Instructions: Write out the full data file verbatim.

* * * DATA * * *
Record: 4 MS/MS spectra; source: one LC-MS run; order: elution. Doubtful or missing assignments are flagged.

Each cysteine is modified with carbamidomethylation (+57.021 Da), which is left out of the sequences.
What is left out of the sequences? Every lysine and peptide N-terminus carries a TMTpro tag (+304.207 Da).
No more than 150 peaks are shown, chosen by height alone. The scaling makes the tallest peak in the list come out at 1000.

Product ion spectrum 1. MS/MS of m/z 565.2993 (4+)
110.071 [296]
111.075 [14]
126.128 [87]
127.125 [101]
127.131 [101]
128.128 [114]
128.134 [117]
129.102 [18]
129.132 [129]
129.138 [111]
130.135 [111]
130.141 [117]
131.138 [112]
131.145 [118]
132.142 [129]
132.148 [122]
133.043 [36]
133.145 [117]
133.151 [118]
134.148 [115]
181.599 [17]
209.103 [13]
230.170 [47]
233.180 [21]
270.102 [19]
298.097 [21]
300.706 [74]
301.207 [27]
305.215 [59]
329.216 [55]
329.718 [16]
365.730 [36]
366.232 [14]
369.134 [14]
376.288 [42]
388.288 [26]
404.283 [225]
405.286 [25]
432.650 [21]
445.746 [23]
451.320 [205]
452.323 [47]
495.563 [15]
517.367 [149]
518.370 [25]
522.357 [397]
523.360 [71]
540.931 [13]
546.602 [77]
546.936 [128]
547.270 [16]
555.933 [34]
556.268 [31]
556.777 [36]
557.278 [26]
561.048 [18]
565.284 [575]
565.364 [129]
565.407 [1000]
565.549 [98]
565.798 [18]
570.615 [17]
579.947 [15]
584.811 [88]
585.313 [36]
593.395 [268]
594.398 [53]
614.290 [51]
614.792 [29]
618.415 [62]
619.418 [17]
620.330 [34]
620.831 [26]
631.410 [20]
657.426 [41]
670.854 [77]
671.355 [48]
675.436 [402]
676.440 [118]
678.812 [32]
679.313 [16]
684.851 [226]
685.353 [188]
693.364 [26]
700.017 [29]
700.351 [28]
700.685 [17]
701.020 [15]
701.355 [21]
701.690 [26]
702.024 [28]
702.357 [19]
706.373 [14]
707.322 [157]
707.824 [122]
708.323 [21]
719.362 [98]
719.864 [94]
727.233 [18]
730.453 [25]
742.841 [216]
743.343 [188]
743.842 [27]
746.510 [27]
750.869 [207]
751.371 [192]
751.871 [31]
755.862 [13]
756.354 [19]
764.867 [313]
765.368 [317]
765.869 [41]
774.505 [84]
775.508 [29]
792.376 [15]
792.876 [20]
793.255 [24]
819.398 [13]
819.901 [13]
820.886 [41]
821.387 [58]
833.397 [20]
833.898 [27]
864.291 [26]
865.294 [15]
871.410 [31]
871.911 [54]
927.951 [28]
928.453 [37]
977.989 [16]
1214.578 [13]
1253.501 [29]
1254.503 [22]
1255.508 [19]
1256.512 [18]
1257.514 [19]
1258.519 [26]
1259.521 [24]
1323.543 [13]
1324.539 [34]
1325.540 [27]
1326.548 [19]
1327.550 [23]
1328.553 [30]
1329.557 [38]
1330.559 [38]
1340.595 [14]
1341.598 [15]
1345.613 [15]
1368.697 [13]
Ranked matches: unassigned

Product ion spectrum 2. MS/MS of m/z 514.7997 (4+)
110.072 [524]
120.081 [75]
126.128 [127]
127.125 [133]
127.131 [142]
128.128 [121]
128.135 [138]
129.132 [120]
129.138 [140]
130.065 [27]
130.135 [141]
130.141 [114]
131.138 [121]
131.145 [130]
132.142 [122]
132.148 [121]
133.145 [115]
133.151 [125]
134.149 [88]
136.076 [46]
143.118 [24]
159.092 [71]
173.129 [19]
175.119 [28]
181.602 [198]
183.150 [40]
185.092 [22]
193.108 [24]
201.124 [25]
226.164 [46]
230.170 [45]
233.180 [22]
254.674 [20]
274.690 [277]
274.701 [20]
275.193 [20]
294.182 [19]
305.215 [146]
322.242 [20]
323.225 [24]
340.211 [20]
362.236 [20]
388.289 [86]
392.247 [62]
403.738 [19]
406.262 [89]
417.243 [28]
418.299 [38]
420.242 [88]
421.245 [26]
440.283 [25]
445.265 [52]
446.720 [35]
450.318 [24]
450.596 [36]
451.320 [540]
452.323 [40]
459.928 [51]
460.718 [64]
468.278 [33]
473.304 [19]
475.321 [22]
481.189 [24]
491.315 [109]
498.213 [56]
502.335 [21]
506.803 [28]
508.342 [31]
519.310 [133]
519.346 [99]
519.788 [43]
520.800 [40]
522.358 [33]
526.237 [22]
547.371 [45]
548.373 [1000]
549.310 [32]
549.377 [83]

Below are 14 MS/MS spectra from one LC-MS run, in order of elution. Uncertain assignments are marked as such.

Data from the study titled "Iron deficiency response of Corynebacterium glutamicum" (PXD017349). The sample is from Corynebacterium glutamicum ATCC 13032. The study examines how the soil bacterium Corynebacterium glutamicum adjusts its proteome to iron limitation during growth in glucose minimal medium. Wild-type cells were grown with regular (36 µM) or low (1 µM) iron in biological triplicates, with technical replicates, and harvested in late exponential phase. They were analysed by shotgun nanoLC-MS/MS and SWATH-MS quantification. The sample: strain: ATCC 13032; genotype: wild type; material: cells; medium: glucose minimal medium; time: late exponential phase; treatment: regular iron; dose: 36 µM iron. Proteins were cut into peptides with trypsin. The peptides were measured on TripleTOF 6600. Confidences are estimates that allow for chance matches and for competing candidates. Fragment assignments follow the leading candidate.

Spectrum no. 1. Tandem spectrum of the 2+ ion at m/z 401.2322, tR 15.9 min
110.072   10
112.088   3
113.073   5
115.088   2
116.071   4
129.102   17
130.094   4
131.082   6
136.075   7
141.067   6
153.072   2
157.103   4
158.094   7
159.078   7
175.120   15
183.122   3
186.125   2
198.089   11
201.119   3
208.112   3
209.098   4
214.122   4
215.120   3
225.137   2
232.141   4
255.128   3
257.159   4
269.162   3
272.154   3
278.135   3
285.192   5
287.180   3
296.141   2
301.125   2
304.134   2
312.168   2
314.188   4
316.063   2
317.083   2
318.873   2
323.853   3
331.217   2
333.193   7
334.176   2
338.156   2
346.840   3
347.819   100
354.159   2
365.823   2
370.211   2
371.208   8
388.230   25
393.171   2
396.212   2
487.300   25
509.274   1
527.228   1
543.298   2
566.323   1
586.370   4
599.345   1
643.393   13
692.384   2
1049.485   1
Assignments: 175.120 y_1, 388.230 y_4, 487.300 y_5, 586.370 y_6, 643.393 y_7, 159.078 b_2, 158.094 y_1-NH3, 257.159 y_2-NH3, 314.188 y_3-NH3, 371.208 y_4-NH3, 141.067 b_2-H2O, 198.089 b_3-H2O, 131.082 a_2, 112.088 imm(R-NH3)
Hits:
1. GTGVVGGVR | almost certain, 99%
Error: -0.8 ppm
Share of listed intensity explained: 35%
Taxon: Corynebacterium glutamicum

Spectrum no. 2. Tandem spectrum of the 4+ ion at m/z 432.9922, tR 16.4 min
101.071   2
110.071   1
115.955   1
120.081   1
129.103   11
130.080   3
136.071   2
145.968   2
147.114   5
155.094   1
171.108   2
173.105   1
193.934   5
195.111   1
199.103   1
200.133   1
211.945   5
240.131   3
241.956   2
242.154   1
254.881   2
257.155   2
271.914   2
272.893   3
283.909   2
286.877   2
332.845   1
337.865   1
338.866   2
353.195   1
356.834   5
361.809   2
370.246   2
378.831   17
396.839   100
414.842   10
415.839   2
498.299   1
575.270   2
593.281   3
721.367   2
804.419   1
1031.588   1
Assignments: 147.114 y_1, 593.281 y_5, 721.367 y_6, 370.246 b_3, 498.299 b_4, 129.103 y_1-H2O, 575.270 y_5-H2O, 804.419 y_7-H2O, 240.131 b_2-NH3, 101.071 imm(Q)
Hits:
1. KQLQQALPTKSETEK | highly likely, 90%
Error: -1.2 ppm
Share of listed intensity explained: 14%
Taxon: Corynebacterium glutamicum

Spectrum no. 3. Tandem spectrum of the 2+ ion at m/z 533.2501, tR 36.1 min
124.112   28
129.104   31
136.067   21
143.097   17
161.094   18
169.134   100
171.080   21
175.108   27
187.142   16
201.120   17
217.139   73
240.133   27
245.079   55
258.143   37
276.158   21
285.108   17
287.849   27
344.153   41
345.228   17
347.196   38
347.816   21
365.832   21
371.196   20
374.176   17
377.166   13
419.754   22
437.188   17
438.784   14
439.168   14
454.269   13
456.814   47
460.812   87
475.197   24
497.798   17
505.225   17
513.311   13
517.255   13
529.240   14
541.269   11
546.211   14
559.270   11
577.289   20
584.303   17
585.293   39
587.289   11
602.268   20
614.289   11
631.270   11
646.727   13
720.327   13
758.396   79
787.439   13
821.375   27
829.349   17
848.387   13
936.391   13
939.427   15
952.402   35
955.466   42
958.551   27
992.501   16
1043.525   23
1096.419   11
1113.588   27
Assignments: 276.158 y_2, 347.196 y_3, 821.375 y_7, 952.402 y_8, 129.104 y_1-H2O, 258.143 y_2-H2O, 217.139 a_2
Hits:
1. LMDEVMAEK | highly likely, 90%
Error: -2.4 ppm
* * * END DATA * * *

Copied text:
Record: 4 MS/MS spectra; source: one LC-MS run; order: elution. Doubtful or missing assignments are flagged.

Each cysteine is modified with carbamidomethylation (+57.021 Da), which is left out of the sequences.
What is left out of the sequences? Every lysine and peptide N-terminus carries a TMTpro tag (+304.207 Da).
No more than 150 peaks are shown, chosen by height alone. The scaling makes the tallest peak in the list come out at 1000.

Product ion spectrum 1. MS/MS of m/z 565.2993 (4+)
110.071 [296]
111.075 [14]
126.128 [87]
127.125 [101]
127.131 [101]
128.128 [114]
128.134 [117]
129.102 [18]
129.132 [129]
129.138 [111]
130.135 [111]
130.141 [117]
131.138 [112]
131.145 [118]
132.142 [129]
132.148 [122]
133.043 [36]
133.145 [117]
133.151 [118]
134.148 [115]
181.599 [17]
209.103 [13]
230.170 [47]
233.180 [21]
270.102 [19]
298.097 [21]
300.706 [74]
301.207 [27]
305.215 [59]
329.216 [55]
329.718 [16]
365.730 [36]
366.232 [14]
369.134 [14]
376.288 [42]
388.288 [26]
404.283 [225]
405.286 [25]
432.650 [21]
445.746 [23]
451.320 [205]
452.323 [47]
495.563 [15]
517.367 [149]
518.370 [25]
522.357 [397]
523.360 [71]
540.931 [13]
546.602 [77]
546.936 [128]
547.270 [16]
555.933 [34]
556.268 [31]
556.777 [36]
557.278 [26]
561.048 [18]
565.284 [575]
565.364 [129]
565.407 [1000]
565.549 [98]
565.798 [18]
570.615 [17]
579.947 [15]
584.811 [88]
585.313 [36]
593.395 [268]
594.398 [53]
614.290 [51]
614.792 [29]
618.415 [62]
619.418 [17]
620.330 [34]
620.831 [26]
631.410 [20]
657.426 [41]
670.854 [77]
671.355 [48]
675.436 [402]
676.440 [118]
678.812 [32]
679.313 [16]
684.851 [226]
685.353 [188]
693.364 [26]
700.017 [29]
700.351 [28]
700.685 [17]
701.020 [15]
701.355 [21]
701.690 [26]
702.024 [28]
702.357 [19]
706.373 [14]
707.322 [157]
707.824 [122]
708.323 [21]
719.362 [98]
719.864 [94]
727.233 [18]
730.453 [25]
742.841 [216]
743.343 [188]
743.842 [27]
746.510 [27]
750.869 [207]
751.371 [192]
751.871 [31]
755.862 [13]
756.354 [19]
764.867 [313]
765.368 [317]
765.869 [41]
774.505 [84]
775.508 [29]
792.376 [15]
792.876 [20]
793.255 [24]
819.398 [13]
819.901 [13]
820.886 [41]
821.387 [58]
833.397 [20]
833.898 [27]
864.291 [26]
865.294 [15]
871.410 [31]
871.911 [54]
927.951 [28]
928.453 [37]
977.989 [16]
1214.578 [13]
1253.501 [29]
1254.503 [22]
1255.508 [19]
1256.512 [18]
1257.514 [19]
1258.519 [26]
1259.521 [24]
1323.543 [13]
1324.539 [34]
1325.540 [27]
1326.548 [19]
1327.550 [23]
1328.553 [30]
1329.557 [38]
1330.559 [38]
1340.595 [14]
1341.598 [15]
1345.613 [15]
1368.697 [13]
Ranked matches: unassigned

Product ion spectrum 2. MS/MS of m/z 514.7997 (4+)
110.072 [524]
120.081 [75]
126.128 [127]
127.125 [133]
127.131 [142]
128.128 [121]
128.135 [138]
129.132 [120]
129.138 [140]
130.065 [27]
130.135 [141]
130.141 [114]
131.138 [121]
131.145 [130]
132.142 [122]
132.148 [121]
133.145 [115]
133.151 [125]
134.149 [88]
136.076 [46]
143.118 [24]
159.092 [71]
173.129 [19]
175.119 [28]
181.602 [198]
183.150 [40]
185.092 [22]
193.108 [24]
201.124 [25]
226.164 [46]
230.170 [45]
233.180 [22]
254.674 [20]
274.690 [277]
274.701 [20]
275.193 [20]
294.182 [19]
305.215 [146]
322.242 [20]
323.225 [24]
340.211 [20]
362.236 [20]
388.289 [86]
392.247 [62]
403.738 [19]
406.262 [89]
417.243 [28]
418.299 [38]
420.242 [88]
421.245 [26]
440.283 [25]
445.265 [52]
446.720 [35]
450.318 [24]
450.596 [36]
451.320 [540]
452.323 [40]
459.928 [51]
460.718 [64]
468.278 [33]
473.304 [19]
475.321 [22]
481.189 [24]
491.315 [109]
498.213 [56]
502.335 [21]
506.803 [28]
508.342 [31]
519.310 [133]
519.346 [99]
519.788 [43]
520.800 [40]
522.358 [33]
526.237 [22]
547.371 [45]
548.373 [1000]
549.310 [32]
549.377 [83]

Below are 14 MS/MS spectra from one LC-MS run, in order of elution. Uncertain assignments are marked as such.

Data from the study titled "Iron deficiency response of Corynebacterium glutamicum" (PXD017349). The sample is from Corynebacterium glutamicum ATCC 13032. The study examines how the soil bacterium Corynebacterium glutamicum adjusts its proteome to iron limitation during growth in glucose minimal medium. Wild-type cells were grown with regular (36 µM) or low (1 µM) iron in biological triplicates, with technical replicates, and harvested in late exponential phase. They were analysed by shotgun nanoLC-MS/MS and SWATH-MS quantification. The sample: strain: ATCC 13032; genotype: wild type; material: cells; medium: glucose minimal medium; time: late exponential phase; treatment: regular iron; dose: 36 µM iron. Proteins were cut into peptides with trypsin. The peptides were measured on TripleTOF 6600. Confidences are estimates that allow for chance matches and for competing candidates. Fragment assignments follow the leading candidate.

Spectrum no. 1. Tandem spectrum of the 2+ ion at m/z 401.2322, tR 15.9 min
110.072   10
112.088   3
113.073   5
115.088   2
116.071   4
129.102   17
130.094   4
131.082   6
136.075   7
141.067   6
153.072   2
157.103   4
158.094   7
159.078   7
175.120   15
183.122   3
186.125   2
198.089   11
201.119   3
208.112   3
209.098   4
214.122   4
215.120   3
225.137   2
232.141   4
255.128   3
257.159   4
269.162   3
272.154   3
278.135   3
285.192   5
287.180   3
296.141   2
301.125   2
304.134   2
312.168   2
314.188   4
316.063   2
317.083   2
318.873   2
323.853   3
331.217   2
333.193   7
334.176   2
338.156   2
346.840   3
347.819   100
354.159   2
365.823   2
370.211   2
371.208   8
388.230   25
393.171   2
396.212   2
487.300   25
509.274   1
527.228   1
543.298   2
566.323   1
586.370   4
599.345   1
643.393   13
692.384   2
1049.485   1
Assignments: 175.120 y_1, 388.230 y_4, 487.300 y_5, 586.370 y_6, 643.393 y_7, 159.078 b_2, 158.094 y_1-NH3, 257.159 y_2-NH3, 314.188 y_3-NH3, 371.208 y_4-NH3, 141.067 b_2-H2O, 198.089 b_3-H2O, 131.082 a_2, 112.088 imm(R-NH3)
Hits:
1. GTGVVGGVR | almost certain, 99%
Error: -0.8 ppm
Share of listed intensity explained: 35%
Taxon: Corynebacterium glutamicum

Spectrum no. 2. Tandem spectrum of the 4+ ion at m/z 432.9922, tR 16.4 min
101.071   2
110.071   1
115.955   1
120.081   1
129.103   11
130.080   3
136.071   2
145.968   2
147.114   5
155.094   1
171.108   2
173.105   1
193.934   5
195.111   1
199.103   1
200.133   1
211.945   5
240.131   3
241.956   2
242.154   1
254.881   2
257.155   2
271.914   2
272.893   3
283.909   2
286.877   2
332.845   1
337.865   1
338.866   2
353.195   1
356.834   5
361.809   2
370.246   2
378.831   17
396.839   100
414.842   10
415.839   2
498.299   1
575.270   2
593.281   3
721.367   2
804.419   1
1031.588   1
Assignments: 147.114 y_1, 593.281 y_5, 721.367 y_6, 370.246 b_3, 498.299 b_4, 129.103 y_1-H2O, 575.270 y_5-H2O, 804.419 y_7-H2O, 240.131 b_2-NH3, 101.071 imm(Q)
Hits:
1. KQLQQALPTKSETEK | highly likely, 90%
Error: -1.2 ppm
Share of listed intensity explained: 14%
Taxon: Corynebacterium glutamicum

Spectrum no. 3. Tandem spectrum of the 2+ ion at m/z 533.2501, tR 36.1 min
124.112   28
129.104   31
136.067   21
143.097   17
161.094   18
169.134   100
171.080   21
175.108   27
187.142   16
201.120   17
217.139   73
240.133   27
245.079   55
258.143   37
276.158   21
285.108   17
287.849   27
344.153   41
345.228   17
347.196   38
347.816   21
365.832   21
371.196   20
374.176   17
377.166   13
419.754   22
437.188   17
438.784   14
439.168   14
454.269   13
456.814   47
460.812   87
475.197   24
497.798   17
505.225   17
513.311   13
517.255   13
529.240   14
541.269   11
546.211   14
559.270   11
577.289   20
584.303   17
585.293   39
587.289   11
602.268   20
614.289   11
631.270   11
646.727   13
720.327   13
758.396   79
787.439   13
821.375   27
829.349   17
848.387   13
936.391   13
939.427   15
952.402   35
955.466   42
958.551   27
992.501   16
1043.525   23
1096.419   11
1113.588   27
Assignments: 276.158 y_2, 347.196 y_3, 821.375 y_7, 952.402 y_8, 129.104 y_1-H2O, 258.143 y_2-H2O, 217.139 a_2
Hits:
1. LMDEVMAEK | highly likely, 90%
Error: -2.4 ppm